Price resigned on Friday afternoon, shortly after Donald Trump hinted that a decision to fire the Health and Human Services Secretary was imminent. Price’s time as secretary was brutish and short. It began with Price’s confirmation hearing, which uncovered evidence of possible insider trading while in Congress. For the next several months, Price tried repeatedly to push Congress to repeal and replace Obamacare, and failed repeatedly and spectacularly.
But Price was ultimately undone by the corruption that appears to have characterized his time as a public servant. In his short reign at Health and Human Services, Price spent over $1 million on private planes and military aircraft for himself and his family. When he finally admitted wrongdoing yesterday, he did so in the most weaselly way possible, refusing to fully own up and pay the entirety of the taxpayer money he had spent.
Price’s resignation is notable for two reasons. The first is that it’s the latest in a series of high-profile firings and resignations that have defined the Trump administration’s first eight months. In terms of significance it’s up there with Reince Priebus, Steve Bannon, and Mike Flynn (to say nothing of James Comey, Sean Spicer, the Mooch, Sally Yates... the list goes on and on). Taken in total, these resignations are all the evidence you need that this is a chaotic and incompetently run administration.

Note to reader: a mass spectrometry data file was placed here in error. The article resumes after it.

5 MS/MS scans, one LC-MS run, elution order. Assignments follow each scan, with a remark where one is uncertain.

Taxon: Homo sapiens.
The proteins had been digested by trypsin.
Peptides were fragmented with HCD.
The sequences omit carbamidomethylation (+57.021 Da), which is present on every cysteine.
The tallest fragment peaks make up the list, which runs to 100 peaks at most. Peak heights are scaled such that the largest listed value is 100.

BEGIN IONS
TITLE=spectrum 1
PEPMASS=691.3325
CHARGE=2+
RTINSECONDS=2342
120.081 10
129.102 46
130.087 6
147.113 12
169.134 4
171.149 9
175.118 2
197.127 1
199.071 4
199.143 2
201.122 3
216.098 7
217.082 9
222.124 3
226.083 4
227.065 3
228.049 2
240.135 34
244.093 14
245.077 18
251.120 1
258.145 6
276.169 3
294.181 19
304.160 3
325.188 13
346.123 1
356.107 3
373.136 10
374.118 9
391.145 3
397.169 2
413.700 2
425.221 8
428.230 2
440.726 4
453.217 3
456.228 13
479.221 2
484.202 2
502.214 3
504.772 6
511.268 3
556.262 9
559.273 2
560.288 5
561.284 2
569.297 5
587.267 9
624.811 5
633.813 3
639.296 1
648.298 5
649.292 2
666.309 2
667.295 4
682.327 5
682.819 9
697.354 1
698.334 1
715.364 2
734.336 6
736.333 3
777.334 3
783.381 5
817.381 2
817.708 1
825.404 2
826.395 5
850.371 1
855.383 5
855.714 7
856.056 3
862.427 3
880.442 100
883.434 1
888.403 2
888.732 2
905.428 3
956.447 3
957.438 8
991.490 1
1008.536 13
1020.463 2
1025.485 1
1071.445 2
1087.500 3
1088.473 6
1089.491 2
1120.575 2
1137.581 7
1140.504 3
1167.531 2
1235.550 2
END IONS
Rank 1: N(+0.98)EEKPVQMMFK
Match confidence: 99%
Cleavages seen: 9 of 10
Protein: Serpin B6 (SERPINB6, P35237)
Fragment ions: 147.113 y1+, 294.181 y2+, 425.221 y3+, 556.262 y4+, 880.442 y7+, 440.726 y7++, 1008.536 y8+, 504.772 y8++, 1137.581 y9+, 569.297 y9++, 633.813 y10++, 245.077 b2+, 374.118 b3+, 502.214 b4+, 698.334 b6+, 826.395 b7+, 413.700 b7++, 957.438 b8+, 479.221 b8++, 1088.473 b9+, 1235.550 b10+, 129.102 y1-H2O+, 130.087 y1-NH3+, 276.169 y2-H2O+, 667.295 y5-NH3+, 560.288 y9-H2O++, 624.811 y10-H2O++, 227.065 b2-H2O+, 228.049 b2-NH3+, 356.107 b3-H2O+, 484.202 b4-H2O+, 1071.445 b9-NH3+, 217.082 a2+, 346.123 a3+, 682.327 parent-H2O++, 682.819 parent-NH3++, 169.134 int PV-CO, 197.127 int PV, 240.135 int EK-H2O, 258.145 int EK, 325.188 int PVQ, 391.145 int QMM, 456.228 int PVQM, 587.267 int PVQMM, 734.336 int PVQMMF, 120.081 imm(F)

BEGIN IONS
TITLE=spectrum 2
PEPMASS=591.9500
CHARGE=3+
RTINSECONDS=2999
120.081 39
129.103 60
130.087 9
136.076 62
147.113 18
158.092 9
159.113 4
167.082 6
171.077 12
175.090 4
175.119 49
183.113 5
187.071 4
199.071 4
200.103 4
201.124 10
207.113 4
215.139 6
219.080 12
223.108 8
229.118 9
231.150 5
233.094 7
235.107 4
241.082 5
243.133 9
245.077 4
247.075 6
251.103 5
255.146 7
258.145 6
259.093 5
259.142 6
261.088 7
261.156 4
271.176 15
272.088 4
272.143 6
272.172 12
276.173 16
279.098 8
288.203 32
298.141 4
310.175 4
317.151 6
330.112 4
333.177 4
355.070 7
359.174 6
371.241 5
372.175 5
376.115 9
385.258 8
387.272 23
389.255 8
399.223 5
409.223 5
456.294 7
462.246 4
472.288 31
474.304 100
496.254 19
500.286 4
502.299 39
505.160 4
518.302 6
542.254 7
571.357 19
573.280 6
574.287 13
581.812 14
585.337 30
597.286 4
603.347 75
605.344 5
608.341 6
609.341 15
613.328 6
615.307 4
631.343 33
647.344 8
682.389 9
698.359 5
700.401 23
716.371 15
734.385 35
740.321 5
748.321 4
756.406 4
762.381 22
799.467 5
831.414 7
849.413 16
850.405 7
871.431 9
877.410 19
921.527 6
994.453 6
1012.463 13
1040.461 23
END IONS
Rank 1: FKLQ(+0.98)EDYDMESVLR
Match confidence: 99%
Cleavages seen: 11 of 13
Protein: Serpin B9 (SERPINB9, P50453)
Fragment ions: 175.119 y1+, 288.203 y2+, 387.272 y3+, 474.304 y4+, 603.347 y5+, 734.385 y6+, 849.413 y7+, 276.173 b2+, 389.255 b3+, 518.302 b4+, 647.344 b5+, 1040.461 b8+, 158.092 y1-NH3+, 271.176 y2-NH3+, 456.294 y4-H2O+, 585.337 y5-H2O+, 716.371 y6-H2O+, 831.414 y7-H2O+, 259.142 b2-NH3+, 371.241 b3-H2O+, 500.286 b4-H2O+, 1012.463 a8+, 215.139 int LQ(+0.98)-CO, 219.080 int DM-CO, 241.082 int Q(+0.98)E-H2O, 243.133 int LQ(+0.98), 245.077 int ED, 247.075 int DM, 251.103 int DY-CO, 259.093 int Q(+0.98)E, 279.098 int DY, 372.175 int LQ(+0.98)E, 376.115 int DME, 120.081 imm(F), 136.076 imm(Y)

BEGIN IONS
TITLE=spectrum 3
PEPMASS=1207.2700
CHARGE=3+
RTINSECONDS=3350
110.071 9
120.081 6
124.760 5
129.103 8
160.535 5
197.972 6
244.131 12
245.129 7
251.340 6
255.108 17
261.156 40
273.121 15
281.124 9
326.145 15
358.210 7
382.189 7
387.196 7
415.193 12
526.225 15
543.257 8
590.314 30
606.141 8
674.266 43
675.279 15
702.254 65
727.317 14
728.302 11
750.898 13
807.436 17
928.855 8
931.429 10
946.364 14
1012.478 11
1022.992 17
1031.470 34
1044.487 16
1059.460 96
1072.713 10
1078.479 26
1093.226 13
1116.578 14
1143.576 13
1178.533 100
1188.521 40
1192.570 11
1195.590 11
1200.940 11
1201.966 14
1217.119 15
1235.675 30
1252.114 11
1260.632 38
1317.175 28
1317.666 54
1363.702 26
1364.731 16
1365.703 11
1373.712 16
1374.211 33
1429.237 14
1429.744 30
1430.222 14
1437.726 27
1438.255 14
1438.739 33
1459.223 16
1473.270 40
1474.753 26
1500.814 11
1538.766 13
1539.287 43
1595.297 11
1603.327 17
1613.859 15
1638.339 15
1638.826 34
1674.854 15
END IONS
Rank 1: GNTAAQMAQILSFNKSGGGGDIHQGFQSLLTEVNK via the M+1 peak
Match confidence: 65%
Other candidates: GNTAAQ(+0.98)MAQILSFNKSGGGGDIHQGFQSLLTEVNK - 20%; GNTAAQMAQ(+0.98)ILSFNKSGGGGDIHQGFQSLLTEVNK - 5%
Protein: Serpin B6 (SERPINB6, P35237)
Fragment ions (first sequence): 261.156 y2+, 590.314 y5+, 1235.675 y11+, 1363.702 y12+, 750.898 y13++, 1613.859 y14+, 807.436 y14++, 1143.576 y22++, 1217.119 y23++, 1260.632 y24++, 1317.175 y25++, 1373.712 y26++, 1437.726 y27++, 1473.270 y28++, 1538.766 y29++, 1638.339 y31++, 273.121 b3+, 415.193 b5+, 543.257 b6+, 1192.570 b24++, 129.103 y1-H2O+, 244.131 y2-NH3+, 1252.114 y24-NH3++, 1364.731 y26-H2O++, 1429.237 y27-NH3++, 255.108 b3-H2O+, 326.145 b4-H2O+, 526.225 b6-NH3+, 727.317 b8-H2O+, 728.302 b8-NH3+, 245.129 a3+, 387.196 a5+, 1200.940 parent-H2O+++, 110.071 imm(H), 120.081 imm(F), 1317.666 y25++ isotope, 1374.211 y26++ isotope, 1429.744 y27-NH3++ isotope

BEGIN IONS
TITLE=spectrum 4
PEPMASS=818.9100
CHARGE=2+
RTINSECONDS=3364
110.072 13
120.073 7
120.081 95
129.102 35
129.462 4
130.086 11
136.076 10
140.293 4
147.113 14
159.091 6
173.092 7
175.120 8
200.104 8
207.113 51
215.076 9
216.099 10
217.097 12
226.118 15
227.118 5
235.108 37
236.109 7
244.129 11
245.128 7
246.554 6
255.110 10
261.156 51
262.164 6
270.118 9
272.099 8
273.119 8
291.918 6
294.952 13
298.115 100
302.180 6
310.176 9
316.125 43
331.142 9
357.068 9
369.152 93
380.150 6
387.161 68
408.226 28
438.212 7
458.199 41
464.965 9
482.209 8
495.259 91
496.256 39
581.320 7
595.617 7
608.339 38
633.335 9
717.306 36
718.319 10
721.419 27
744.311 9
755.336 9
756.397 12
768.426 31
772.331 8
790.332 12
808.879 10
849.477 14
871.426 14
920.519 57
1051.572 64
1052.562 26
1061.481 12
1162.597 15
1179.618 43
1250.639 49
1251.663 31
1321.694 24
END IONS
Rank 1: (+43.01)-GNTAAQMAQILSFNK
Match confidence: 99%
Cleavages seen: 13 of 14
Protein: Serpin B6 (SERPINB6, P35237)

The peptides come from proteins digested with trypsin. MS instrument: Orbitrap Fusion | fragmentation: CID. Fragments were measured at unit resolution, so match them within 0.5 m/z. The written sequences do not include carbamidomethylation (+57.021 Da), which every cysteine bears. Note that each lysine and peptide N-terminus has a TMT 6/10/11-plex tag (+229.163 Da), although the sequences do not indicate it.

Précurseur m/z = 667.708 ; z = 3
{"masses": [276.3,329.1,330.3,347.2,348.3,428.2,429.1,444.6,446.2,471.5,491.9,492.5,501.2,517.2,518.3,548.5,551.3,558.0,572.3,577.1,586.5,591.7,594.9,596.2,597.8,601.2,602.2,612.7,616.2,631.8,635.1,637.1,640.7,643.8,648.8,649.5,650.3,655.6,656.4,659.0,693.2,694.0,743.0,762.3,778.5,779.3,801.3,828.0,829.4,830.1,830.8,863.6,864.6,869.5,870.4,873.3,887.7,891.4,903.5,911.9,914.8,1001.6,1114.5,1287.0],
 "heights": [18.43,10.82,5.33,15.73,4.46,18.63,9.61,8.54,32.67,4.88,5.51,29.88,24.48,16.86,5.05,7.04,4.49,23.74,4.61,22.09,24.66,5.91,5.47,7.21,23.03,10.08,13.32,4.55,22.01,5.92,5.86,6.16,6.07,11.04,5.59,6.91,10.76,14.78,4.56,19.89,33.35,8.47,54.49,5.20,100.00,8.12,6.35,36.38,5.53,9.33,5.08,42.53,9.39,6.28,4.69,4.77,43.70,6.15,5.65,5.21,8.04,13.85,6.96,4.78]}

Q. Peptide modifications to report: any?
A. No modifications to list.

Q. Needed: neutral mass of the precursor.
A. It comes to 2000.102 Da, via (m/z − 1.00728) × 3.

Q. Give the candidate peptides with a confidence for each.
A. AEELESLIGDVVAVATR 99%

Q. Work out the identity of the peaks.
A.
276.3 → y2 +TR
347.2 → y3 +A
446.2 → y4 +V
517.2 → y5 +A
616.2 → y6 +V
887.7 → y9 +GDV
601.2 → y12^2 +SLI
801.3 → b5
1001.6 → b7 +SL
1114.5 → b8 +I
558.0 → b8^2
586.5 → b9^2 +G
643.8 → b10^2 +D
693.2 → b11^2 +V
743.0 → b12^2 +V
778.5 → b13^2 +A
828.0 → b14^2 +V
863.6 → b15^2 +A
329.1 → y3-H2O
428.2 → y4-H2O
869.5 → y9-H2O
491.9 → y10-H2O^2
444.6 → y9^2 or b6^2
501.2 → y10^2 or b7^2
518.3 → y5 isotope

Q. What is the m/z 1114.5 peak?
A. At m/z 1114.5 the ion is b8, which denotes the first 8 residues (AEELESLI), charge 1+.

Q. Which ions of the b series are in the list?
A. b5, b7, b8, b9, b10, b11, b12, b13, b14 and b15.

The second is that Price’s biggest crime seemed to be optics. Reporting over the last month has shown that nearly everyone in the Trump administration has been grifting in one way or another, just not at Price’s level. Price’s resignation is an attempt to nip this growing scandal in the bud, but the main point shouldn’t be lost. Lots of people in the Trump administration have used their position to grift from taxpayers in one way or another. Price may have been the biggest offender, but he’s also something of a scapegoat.